Haloquadratum walsbyi


About this microbe: Peter Janssen and Mike Dyall-Smith

Haloquadratum walsbyi is a remarkable flat and square microbe that was first observed in 1980 by Anthony Walsby, a British microbiologist studying microbial life in extremely salty pools in the Sinai. It would take another 24 years before these were successfully grown in the laboratory, to produce pure cultures that contained no other microbes and could be perpetuated and studied in detail. Amazingly, two such cultures were produced at nearly the same time, one by a research team working in Australia and the other by a separate research team in Spain and Holland. The species was named in 2007 in a joint publication by both research teams, honouring the pioneering work of Walsby, and the salty environment (halo is a Latin prefix for salt) and square shape (quadratum). The cells of Haloquadratum walsbyi are truly almost squares, with each side about 2 mm long, but with a thickness of 0.2 mm. To grow, this microbe requires salt concentrations at least five times more salty than seawater, and can still grow when the salt is saturated, and no more can dissolve in the water. This microbe is an archaeon, and not a bacterium. It grows by using simple carbon-containing compounds leaked from other microbes in the salty lakes as energy sources, but can also convert light to useable energy in a way that is not at all like photosynthesis in plants. When the cells grow and divide, they do not always separate from each other, and form sheets that look like un-separated postage stamps. The genomes of the two different cultures, derived from places nearly as far apart on the planet as you can get also held a big surprise. They were extremely similar to each other, so that one must have shared an ancestor very recently, or their genomes have changed very little over the time since Spain and Australia were part of the same landmass.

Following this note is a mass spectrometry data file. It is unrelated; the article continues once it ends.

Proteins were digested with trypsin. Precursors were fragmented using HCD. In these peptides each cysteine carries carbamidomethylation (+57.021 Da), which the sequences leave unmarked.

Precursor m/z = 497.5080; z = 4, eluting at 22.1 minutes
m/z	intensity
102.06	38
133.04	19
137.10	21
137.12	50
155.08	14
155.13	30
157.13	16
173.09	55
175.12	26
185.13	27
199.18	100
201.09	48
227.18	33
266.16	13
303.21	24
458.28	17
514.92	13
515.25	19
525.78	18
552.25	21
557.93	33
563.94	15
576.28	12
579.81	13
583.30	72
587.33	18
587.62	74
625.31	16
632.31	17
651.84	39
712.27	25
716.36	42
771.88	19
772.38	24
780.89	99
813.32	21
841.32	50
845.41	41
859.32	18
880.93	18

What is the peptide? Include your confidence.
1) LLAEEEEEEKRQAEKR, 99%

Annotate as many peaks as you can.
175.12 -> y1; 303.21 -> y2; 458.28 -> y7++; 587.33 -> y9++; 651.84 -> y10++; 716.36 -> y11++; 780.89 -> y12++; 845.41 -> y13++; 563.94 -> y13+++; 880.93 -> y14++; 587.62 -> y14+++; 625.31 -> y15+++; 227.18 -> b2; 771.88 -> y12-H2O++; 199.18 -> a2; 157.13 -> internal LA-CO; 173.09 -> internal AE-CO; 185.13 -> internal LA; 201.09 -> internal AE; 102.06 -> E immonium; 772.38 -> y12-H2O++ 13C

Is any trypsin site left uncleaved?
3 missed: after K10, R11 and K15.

Figure legend

A cell of Haloquadratum walsbyi observed using an electron microscope. The sausage shaped structures near the edges of the cell are gas vesicles, which provide buoyancy so that the cells stay near the light, and do not sink down into the mud at the bottom of the shallow salty pools or lakes they live in. The darker round shapes at the edges are storage granules, containing reserves that the cell can store when there is an excess of carbon-based nutrients.

Other material

A wonderful video clip showing a cell of Haloquadratum walsbyi, in which storage granules inside the cell have been stained red, gives a very good appreciation of the cell shape of this microbe in three dimensions. The video can be downloaded at


Artist Response: Rupert Loydell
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